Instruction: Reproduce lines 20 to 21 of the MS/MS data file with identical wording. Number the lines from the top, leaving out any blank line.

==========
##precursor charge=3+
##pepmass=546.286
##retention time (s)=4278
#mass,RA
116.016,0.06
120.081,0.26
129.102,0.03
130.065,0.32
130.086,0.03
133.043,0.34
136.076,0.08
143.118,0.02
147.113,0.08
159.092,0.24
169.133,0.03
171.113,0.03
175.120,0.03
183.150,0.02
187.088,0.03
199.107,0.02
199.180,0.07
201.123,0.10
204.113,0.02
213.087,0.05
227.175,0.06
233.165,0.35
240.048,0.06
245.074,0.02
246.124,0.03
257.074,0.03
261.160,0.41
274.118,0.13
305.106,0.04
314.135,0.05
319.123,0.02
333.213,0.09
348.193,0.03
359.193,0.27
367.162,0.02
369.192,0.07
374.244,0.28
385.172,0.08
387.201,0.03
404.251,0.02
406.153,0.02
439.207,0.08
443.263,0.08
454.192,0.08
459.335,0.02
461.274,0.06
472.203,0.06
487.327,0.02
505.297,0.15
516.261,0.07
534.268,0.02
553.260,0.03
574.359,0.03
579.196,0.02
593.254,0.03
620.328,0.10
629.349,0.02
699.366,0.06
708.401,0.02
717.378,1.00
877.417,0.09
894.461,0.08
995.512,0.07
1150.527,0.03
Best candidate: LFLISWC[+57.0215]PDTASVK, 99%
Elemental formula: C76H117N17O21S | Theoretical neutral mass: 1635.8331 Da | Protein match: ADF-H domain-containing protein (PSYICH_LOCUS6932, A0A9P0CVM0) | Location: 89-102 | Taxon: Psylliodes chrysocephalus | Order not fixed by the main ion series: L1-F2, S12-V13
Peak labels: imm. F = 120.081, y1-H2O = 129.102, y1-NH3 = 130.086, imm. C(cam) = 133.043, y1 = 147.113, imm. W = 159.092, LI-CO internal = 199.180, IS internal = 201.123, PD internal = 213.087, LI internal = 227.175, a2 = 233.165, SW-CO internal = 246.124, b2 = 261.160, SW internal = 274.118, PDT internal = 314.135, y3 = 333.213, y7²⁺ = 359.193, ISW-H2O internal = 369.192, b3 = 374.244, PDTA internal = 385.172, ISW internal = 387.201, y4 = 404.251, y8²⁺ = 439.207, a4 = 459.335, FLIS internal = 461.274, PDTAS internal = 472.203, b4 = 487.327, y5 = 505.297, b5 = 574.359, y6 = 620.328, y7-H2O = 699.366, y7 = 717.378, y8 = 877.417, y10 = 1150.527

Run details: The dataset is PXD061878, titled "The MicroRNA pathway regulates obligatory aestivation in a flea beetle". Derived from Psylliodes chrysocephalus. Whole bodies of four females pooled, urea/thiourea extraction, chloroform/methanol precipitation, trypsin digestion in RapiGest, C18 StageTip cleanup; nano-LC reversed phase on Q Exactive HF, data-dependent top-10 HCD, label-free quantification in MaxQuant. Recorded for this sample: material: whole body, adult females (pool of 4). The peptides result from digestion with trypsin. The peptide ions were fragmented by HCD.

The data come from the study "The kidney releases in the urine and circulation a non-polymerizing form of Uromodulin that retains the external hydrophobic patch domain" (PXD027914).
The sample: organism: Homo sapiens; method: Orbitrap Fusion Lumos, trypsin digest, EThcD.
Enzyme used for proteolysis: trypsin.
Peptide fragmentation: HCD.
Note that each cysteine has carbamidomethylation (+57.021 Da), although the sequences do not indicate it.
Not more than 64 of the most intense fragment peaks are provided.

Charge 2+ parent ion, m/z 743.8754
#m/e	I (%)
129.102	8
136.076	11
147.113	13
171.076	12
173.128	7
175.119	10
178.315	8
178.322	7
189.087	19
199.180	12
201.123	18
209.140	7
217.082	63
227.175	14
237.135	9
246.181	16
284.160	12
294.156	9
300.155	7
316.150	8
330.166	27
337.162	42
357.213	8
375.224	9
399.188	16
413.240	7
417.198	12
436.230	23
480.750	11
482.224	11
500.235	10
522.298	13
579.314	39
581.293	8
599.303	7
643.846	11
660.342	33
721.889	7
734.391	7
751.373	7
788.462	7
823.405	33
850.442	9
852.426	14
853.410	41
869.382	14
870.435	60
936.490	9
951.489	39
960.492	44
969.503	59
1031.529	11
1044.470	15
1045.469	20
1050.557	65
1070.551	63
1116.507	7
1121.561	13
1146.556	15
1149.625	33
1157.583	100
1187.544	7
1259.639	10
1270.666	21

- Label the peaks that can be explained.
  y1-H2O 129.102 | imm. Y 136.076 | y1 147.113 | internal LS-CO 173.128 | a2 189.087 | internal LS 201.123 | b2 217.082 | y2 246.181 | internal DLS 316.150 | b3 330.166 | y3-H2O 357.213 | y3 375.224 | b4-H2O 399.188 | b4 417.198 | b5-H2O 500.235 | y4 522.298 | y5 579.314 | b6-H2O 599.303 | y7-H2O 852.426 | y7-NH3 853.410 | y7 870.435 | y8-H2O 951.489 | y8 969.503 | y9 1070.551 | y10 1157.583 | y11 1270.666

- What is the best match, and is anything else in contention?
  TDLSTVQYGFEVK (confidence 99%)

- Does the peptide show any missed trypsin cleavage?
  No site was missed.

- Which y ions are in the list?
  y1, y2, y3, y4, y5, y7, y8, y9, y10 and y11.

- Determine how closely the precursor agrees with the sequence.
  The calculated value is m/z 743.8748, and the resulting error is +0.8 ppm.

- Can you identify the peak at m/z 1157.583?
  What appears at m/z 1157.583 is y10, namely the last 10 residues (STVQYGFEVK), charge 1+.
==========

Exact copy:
199.107,0.02
199.180,0.07